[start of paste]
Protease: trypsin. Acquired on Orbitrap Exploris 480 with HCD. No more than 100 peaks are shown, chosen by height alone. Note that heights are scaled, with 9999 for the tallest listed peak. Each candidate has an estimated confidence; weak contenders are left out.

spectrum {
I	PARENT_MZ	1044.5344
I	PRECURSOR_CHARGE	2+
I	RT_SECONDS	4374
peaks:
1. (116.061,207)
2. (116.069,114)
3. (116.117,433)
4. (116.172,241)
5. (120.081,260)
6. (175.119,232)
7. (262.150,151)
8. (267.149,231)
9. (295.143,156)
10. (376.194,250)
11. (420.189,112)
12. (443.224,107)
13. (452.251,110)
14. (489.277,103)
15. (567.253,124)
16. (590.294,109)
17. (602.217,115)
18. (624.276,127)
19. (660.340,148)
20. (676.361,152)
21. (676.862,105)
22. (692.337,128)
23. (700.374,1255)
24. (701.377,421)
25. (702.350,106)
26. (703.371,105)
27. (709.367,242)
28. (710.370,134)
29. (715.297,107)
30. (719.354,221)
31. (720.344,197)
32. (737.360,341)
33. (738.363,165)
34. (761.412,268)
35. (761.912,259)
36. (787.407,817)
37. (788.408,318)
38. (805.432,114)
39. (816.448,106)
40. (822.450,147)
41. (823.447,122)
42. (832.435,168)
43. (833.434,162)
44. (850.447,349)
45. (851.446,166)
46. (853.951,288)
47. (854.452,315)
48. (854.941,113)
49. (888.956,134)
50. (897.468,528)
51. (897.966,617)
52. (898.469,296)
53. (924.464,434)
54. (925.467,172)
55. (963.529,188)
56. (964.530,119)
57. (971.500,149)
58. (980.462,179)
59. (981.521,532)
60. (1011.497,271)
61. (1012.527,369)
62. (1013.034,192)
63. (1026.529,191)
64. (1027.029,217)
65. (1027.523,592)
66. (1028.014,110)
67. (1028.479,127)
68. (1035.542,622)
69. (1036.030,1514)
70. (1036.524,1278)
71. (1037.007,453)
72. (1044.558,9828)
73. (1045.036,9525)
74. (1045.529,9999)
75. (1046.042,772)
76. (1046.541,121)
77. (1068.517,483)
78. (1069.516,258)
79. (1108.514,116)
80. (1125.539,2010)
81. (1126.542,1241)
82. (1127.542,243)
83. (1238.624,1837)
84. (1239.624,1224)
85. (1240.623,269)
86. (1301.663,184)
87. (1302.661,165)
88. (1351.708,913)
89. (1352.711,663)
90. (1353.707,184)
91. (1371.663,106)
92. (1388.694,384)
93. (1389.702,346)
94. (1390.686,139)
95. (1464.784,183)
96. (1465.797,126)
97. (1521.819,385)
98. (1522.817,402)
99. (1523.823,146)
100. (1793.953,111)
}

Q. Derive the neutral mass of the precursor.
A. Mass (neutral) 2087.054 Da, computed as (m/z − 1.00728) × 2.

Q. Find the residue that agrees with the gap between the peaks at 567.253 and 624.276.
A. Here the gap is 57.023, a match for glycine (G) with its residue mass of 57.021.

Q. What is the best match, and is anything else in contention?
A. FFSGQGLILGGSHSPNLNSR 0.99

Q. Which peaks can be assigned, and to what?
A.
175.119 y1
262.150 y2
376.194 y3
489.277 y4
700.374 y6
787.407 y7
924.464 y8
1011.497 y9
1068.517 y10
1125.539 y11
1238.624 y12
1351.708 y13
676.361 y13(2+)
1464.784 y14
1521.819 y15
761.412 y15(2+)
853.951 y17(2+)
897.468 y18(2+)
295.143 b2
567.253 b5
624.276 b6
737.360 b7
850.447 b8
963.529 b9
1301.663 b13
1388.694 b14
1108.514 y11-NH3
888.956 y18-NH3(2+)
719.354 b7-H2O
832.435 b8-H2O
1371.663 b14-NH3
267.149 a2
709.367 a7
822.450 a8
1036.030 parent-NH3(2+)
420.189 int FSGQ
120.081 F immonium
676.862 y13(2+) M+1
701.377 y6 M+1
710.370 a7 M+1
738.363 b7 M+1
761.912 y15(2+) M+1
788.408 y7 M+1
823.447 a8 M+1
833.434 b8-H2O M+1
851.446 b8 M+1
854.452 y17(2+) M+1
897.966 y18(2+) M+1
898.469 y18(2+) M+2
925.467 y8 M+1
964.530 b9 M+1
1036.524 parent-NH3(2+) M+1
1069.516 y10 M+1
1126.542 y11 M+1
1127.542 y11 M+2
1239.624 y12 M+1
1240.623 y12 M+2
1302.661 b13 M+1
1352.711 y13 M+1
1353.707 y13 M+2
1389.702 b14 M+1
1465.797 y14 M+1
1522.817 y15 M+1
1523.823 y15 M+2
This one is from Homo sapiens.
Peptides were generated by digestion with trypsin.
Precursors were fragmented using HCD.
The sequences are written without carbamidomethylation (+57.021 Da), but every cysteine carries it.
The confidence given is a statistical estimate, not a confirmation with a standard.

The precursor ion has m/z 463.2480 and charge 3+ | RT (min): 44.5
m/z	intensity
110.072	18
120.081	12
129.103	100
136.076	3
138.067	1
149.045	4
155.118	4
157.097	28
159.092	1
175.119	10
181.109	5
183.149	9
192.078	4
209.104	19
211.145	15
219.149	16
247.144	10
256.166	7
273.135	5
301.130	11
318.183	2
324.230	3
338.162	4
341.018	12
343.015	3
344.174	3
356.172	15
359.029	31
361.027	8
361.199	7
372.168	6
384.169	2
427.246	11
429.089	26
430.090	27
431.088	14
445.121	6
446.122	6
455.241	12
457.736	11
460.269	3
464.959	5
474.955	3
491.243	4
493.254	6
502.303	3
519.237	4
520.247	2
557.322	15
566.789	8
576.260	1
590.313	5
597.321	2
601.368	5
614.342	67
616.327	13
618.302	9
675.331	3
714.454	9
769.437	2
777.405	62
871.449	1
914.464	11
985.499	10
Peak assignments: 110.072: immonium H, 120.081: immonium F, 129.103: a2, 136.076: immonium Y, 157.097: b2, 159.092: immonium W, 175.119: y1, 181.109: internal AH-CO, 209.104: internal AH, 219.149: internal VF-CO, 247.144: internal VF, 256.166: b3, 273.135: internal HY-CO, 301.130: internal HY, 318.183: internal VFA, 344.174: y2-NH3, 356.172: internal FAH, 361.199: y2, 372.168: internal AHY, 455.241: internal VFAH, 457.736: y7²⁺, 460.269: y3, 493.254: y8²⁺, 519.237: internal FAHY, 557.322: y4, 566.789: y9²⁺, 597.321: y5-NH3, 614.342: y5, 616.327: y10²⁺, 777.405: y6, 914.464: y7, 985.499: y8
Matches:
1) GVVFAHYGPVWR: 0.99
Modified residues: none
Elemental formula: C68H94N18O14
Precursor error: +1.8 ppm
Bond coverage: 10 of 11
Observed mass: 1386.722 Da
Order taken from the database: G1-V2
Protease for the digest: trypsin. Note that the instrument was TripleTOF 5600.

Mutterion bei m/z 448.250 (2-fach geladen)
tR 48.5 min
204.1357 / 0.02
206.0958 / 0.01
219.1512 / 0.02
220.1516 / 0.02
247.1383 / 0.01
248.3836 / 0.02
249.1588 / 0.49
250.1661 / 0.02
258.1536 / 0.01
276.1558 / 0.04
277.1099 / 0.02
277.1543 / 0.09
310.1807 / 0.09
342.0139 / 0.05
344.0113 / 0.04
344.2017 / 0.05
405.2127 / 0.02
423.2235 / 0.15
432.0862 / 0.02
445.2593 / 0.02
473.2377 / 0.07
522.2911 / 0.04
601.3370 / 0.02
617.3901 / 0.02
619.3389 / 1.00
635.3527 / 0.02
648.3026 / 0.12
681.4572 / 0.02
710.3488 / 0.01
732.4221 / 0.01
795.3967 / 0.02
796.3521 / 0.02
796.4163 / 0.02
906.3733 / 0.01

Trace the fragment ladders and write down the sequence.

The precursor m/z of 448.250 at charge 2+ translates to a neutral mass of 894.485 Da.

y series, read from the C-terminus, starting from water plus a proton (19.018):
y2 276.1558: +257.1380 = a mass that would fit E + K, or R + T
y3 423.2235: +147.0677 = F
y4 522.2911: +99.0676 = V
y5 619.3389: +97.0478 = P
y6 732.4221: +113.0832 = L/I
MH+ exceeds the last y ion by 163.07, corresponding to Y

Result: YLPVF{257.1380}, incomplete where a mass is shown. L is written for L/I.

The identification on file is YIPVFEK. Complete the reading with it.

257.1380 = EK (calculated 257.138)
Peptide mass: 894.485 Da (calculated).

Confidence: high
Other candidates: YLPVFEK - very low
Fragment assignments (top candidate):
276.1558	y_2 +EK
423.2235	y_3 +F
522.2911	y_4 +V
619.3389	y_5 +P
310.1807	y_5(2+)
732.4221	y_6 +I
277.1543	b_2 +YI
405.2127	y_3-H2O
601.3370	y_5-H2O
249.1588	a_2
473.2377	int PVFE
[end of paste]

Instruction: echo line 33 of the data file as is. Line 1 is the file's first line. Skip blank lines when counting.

27. (709.367,242)